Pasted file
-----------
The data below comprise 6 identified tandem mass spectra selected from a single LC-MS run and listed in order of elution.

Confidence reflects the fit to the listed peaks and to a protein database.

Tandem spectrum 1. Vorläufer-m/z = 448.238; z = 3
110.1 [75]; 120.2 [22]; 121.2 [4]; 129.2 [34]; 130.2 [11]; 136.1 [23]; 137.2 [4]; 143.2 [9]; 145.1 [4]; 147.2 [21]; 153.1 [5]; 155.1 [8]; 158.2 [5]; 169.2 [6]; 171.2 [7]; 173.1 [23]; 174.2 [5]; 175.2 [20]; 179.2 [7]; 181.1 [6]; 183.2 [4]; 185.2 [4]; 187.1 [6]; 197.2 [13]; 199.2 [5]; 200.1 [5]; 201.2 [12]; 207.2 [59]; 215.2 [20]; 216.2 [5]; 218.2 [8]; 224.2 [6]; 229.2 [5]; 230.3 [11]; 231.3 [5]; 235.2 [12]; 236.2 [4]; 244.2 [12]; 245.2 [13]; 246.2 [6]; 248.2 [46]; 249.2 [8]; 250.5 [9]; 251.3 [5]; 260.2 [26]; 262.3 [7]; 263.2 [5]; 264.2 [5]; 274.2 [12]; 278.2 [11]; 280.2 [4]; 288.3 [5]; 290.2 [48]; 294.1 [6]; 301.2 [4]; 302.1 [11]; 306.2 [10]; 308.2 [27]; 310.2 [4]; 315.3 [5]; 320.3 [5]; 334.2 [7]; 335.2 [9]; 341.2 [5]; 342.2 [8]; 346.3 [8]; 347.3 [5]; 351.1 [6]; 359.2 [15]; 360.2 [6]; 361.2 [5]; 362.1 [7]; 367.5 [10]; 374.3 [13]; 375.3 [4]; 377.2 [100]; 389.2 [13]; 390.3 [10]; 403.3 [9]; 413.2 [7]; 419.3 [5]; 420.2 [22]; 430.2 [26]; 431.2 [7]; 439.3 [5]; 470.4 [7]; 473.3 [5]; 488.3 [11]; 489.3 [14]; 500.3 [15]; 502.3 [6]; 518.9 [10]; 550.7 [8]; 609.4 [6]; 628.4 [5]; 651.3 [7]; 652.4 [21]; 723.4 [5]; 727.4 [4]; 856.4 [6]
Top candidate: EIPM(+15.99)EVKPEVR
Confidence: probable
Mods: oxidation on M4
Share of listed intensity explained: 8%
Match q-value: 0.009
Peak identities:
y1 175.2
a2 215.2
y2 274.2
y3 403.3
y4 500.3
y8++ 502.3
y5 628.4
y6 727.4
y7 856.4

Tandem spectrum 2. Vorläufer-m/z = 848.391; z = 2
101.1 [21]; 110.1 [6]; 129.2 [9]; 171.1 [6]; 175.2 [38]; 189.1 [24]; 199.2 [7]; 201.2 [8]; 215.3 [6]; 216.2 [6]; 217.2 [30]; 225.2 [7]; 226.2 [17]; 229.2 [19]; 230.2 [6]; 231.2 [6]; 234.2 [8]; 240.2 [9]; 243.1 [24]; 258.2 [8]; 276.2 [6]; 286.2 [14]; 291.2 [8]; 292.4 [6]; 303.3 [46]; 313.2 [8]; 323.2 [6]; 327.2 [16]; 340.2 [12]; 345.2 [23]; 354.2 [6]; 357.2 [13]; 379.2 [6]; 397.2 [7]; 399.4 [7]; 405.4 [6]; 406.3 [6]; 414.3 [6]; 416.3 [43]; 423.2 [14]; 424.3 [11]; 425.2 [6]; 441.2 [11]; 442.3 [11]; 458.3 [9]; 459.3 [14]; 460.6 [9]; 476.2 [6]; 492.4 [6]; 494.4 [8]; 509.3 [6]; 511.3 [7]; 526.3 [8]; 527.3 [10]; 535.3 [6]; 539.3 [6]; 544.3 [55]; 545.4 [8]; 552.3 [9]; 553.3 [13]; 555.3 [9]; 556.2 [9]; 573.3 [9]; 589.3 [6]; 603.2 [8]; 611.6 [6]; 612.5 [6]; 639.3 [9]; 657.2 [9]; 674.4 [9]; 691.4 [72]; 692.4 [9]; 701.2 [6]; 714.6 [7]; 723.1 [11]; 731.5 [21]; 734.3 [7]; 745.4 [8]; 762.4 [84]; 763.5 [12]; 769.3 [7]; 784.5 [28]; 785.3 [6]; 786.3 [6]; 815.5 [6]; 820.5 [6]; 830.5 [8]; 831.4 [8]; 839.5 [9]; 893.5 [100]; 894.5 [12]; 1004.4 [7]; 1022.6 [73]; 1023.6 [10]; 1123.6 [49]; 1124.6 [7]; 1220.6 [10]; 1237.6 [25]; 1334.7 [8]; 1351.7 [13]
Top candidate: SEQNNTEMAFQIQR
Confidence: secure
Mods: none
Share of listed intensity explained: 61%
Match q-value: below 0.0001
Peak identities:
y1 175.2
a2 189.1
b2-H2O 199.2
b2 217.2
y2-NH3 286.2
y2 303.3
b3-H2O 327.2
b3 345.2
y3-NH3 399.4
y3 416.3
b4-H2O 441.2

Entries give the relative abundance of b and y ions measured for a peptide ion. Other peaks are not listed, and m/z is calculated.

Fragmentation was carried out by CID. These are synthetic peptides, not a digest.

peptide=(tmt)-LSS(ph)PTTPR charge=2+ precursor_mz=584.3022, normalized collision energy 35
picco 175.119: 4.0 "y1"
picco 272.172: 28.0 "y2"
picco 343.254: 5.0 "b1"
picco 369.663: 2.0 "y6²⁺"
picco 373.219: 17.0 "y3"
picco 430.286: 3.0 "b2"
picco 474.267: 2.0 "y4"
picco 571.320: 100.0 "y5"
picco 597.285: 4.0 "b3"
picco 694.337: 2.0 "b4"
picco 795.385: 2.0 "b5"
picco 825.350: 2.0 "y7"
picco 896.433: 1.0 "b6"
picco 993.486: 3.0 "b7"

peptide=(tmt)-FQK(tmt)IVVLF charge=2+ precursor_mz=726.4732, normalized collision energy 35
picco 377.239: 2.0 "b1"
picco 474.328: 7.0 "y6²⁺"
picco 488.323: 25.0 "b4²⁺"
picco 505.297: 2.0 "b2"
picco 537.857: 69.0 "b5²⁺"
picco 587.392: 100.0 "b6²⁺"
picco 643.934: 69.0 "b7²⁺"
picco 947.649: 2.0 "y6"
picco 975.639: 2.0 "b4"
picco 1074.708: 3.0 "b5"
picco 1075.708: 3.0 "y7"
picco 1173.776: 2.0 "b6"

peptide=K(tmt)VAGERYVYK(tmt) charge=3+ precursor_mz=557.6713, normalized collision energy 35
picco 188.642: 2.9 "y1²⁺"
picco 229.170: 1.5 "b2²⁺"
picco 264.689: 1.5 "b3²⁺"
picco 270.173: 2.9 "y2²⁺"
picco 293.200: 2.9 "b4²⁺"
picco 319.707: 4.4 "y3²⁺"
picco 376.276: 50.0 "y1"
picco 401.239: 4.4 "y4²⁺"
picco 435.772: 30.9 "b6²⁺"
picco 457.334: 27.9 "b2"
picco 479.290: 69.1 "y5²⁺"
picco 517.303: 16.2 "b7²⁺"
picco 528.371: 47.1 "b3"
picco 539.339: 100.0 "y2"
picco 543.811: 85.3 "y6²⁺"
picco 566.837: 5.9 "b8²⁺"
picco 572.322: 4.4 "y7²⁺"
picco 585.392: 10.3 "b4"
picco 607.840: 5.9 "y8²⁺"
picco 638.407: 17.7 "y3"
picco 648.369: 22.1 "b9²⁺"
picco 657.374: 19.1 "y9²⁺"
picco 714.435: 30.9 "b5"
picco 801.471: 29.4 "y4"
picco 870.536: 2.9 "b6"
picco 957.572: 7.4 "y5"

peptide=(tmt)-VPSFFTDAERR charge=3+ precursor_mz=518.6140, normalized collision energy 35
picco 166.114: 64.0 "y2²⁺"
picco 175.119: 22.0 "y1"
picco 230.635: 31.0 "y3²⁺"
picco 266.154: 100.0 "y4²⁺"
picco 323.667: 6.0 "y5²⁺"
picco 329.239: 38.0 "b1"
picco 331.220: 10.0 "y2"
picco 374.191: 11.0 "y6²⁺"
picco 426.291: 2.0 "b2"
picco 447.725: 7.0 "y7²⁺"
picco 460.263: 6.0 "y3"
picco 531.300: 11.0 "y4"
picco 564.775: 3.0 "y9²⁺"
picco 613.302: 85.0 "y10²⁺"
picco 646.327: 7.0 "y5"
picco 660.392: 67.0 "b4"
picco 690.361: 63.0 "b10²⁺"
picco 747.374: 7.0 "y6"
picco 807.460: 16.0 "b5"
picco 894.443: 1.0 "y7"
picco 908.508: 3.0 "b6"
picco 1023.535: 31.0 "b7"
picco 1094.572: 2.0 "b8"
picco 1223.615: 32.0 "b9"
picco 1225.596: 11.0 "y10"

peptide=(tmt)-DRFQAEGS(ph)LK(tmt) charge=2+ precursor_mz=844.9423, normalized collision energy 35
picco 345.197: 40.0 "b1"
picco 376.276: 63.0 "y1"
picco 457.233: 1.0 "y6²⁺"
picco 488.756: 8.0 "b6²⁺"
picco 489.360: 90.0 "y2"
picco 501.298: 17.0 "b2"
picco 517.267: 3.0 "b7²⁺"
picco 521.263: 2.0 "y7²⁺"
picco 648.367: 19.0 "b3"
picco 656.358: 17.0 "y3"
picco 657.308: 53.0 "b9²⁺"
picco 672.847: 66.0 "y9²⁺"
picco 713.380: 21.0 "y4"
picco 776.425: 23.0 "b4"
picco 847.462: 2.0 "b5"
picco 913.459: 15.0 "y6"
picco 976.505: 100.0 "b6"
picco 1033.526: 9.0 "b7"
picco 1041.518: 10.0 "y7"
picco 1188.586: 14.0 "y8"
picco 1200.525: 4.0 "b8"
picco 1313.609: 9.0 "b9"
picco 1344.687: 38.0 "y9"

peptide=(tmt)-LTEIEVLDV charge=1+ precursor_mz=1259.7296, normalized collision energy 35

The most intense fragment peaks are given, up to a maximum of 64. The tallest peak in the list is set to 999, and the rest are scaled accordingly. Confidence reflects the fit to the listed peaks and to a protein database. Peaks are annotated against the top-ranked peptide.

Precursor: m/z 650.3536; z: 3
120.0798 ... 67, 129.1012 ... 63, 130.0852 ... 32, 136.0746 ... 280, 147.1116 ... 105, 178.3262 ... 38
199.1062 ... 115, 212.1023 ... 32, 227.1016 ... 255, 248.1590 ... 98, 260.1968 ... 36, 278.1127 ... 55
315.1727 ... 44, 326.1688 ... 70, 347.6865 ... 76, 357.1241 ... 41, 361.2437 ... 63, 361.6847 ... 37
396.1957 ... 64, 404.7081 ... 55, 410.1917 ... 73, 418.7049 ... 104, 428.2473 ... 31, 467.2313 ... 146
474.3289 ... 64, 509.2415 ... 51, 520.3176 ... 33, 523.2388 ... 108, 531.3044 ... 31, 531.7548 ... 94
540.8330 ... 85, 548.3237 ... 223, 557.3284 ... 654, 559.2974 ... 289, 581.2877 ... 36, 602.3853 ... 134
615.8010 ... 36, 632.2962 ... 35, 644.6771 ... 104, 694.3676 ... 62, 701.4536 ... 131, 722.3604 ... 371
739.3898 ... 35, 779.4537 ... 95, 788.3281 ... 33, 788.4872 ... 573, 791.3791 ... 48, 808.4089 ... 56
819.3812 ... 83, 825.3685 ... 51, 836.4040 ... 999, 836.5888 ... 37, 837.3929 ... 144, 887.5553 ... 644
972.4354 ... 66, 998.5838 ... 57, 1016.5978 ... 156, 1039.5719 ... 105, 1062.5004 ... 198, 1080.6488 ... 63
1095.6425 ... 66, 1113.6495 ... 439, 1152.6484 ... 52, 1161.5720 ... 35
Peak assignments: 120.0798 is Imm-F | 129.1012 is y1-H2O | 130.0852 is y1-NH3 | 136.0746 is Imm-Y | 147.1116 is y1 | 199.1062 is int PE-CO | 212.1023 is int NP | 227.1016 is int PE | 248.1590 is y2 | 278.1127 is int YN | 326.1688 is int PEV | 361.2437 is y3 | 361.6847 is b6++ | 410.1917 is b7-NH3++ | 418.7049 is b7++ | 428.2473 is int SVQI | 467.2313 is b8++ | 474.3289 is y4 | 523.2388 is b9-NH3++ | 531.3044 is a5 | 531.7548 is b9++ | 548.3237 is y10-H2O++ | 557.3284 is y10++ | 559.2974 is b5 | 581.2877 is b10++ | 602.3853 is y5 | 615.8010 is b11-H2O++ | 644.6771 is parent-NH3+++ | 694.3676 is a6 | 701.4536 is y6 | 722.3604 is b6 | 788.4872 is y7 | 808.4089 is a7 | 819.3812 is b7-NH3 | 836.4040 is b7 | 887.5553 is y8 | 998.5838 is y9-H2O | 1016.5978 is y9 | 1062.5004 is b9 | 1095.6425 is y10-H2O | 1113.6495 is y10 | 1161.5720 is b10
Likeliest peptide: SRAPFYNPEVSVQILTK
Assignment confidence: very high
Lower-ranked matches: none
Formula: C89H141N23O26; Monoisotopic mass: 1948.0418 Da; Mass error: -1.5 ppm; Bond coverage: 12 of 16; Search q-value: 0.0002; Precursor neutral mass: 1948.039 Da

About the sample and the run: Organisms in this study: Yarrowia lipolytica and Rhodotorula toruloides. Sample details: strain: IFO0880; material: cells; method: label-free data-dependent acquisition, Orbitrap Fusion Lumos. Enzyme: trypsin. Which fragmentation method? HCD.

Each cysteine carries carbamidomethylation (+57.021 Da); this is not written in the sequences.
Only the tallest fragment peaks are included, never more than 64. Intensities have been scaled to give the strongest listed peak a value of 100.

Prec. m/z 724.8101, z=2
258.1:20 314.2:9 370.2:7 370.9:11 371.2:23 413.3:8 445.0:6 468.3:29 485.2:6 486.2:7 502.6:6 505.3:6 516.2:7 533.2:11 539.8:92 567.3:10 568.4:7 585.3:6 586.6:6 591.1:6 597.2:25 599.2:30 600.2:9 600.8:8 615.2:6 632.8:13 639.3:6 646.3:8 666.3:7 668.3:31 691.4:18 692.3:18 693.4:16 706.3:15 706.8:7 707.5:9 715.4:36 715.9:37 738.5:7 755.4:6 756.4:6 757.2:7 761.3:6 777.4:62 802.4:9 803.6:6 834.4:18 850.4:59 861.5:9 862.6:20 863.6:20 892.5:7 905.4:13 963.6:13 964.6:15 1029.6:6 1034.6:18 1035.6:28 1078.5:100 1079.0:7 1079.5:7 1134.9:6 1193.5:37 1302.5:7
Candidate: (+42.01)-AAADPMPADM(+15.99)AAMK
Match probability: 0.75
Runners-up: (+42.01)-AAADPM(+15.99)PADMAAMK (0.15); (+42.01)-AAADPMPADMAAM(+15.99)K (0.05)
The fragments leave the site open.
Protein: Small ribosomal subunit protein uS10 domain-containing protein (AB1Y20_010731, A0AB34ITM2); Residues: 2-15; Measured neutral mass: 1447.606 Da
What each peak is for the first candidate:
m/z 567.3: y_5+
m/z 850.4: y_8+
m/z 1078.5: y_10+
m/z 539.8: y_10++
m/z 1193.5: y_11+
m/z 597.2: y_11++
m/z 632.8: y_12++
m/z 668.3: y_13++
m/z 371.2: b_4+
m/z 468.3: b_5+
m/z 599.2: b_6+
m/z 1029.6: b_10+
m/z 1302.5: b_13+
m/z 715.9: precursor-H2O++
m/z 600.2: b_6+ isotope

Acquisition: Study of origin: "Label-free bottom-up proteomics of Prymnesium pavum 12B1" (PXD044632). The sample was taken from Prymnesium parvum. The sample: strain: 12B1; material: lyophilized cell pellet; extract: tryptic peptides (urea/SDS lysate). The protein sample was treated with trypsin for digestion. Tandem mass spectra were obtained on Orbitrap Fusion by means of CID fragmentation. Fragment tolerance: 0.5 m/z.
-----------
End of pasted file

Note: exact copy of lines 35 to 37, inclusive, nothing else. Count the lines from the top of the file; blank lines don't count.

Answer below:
b3 345.2
y3-NH3 399.4
y3 416.3